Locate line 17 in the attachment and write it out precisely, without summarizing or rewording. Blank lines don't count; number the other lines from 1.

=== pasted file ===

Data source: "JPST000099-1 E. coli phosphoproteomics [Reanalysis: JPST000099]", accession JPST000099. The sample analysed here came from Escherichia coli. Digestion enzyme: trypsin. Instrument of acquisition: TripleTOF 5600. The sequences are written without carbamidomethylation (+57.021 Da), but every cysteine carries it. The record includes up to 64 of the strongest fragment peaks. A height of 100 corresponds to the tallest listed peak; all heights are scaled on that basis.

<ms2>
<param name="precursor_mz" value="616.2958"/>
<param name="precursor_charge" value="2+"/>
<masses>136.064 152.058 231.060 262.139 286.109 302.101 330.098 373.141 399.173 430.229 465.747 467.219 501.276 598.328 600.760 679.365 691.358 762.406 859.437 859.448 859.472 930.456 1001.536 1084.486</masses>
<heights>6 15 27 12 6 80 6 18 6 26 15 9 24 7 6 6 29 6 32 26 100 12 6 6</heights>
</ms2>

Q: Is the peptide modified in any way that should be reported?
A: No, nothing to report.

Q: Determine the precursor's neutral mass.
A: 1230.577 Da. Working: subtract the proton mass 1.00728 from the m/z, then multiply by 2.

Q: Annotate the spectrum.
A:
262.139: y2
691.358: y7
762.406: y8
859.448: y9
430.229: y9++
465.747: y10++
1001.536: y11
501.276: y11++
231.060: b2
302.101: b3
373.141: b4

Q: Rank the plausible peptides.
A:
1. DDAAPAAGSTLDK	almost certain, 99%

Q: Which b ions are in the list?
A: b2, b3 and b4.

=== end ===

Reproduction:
859.448: y9